As the oldest Royal residence in Britain to have remained in constant use by successive Monarchs, Windsor Castle represents an amazing transformation from basic Norman stronghold to palatial modern residence. Constructed as a timber Motte and Bailey castle c1080, the design was unusual by the fact that it had two baileys, the upper ward and lower ward. The oldest surviving part of Henry II's Windsor Castle is the round tower that still occupies the earthen mound. It was during Henry's time that two separate blocks of state apartments were built, one for use when entertaining his court in the lower ward, and the other in the upper ward for the Royal Family's private use.
Henry III continued the work of improving Windsor Castle, and built the first chapel, but the most dramatic changes were made during Edward III's reign in the 14th century. In 1348 the lower ward was transformed for the new college of St George, and in 1357 work began on the new gothic palace in the upper ward, under the direction of the Bishop of Winchester. On completion of these substantial works, little more was altered throughout the medieval period. Edward IV built the present St George's Chapel, Henry VII and his granddaughter, Elizabeth I, remodelled the state apartments, Henry VIII built the entrance gate to the lower ward, and Mary Tudor created the lodgings on the southern side of the lower ward.
Captured by parliamentarian forces and used as a prison during the Civil War, Windsor Castle received a major refurbishment after the reformation of the Monarchy in 1660. Charles II took 11 years to create some of the finest Baroque interiors ever seen in England, lavishly embellished with Grinling Gibbons wood carvings, and ceiling paintings by Antonio Verrio, some of which survive to this day.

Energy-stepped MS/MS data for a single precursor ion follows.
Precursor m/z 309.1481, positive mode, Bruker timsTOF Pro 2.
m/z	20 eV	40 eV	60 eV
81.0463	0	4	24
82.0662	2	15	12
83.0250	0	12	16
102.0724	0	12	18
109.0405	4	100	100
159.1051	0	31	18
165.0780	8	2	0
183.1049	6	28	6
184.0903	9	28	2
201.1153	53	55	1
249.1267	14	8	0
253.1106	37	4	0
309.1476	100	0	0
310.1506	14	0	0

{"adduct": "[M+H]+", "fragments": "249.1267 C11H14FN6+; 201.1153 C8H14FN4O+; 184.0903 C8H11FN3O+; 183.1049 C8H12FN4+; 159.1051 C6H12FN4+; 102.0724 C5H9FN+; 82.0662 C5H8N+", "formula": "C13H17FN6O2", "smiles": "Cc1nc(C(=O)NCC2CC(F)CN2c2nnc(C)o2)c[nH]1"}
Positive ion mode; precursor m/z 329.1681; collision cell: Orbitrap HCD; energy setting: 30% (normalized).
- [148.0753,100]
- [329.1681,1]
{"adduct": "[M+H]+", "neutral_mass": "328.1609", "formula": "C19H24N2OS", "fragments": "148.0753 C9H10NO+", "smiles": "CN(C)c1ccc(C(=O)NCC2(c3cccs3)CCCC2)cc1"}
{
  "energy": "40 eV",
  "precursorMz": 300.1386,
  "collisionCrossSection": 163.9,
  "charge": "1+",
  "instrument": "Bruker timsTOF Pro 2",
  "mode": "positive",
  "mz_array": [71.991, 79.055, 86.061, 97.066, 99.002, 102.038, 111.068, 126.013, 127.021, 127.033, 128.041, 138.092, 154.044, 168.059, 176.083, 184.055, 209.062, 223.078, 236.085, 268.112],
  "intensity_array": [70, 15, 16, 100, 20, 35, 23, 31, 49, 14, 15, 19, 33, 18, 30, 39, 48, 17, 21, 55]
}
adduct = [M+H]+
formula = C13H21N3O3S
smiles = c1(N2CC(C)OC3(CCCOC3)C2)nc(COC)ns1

The later Stuart and Early Hanoverian Monarchs preferred living at Hampton Court Palace and the importance of Windsor Castle subsequently declined. However, by the end of George III's reign, Windsor Castle was once more being used as the Royal family's main residence. George IV continued the tradition, taking up residence in 1828. It was during this period that Windsor Castle was given its present, distinctive gothic exterior.
With Queen Victoria's accession to the throne, Windsor Castle enjoyed its heyday. The British Empire was at its peak, the Queen's many children had married into most of the royal houses of Europe, and Victoria's popularity made her, and Windsor Castle, the centre of attention worldwide. This period of Royal domination and success was saddened by the early death of Prince Albert at Windsor Castle, on 14th December 1861.
Little would have changed from that day to this had it not been for the disastrous fire in 1992. With numerous staterooms in the upper ward destroyed, a huge rebuilding project began and was completed on 20th November 1997, exactly five years to the day from when the raging inferno took hold of Windsor Castle. It was a time of great joy for the Queen, not only to witness the results of the various skills and hard work put into the long and costly restoration, but also that it coincided with her 50th Wedding Anniversary.
Today the Royal family is referred to as the 'House of Windsor', and Windsor Castle attracts many thousands of visitors from all around the world who wish to admire the spectacular state apartments and the breathtaking perpendicular architecture of St George's Chapel.